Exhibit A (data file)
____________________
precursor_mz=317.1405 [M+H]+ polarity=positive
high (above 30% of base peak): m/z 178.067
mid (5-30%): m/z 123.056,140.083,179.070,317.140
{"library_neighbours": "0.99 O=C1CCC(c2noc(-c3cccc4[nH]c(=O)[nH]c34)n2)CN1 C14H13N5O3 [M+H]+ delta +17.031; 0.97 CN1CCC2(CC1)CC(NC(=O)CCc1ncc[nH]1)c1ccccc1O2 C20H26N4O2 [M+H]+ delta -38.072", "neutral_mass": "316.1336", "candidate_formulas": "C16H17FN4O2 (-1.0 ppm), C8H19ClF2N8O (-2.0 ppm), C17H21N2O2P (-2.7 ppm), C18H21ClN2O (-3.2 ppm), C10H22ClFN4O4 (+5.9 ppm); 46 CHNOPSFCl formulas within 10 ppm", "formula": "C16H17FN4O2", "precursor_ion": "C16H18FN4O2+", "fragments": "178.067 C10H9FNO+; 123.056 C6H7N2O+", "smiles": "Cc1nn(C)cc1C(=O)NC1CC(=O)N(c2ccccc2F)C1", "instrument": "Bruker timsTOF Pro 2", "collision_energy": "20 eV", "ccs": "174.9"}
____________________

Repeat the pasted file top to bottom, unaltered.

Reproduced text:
precursor_mz=317.1405 [M+H]+ polarity=positive
high (above 30% of base peak): m/z 178.067
mid (5-30%): m/z 123.056,140.083,179.070,317.140
{"library_neighbours": "0.99 O=C1CCC(c2noc(-c3cccc4[nH]c(=O)[nH]c34)n2)CN1 C14H13N5O3 [M+H]+ delta +17.031; 0.97 CN1CCC2(CC1)CC(NC(=O)CCc1ncc[nH]1)c1ccccc1O2 C20H26N4O2 [M+H]+ delta -38.072", "neutral_mass": "316.1336", "candidate_formulas": "C16H17FN4O2 (-1.0 ppm), C8H19ClF2N8O (-2.0 ppm), C17H21N2O2P (-2.7 ppm), C18H21ClN2O (-3.2 ppm), C10H22ClFN4O4 (+5.9 ppm); 46 CHNOPSFCl formulas within 10 ppm", "formula": "C16H17FN4O2", "precursor_ion": "C16H18FN4O2+", "fragments": "178.067 C10H9FNO+; 123.056 C6H7N2O+", "smiles": "Cc1nn(C)cc1C(=O)NC1CC(=O)N(c2ccccc2F)C1", "instrument": "Bruker timsTOF Pro 2", "collision_energy": "20 eV", "ccs": "174.9"}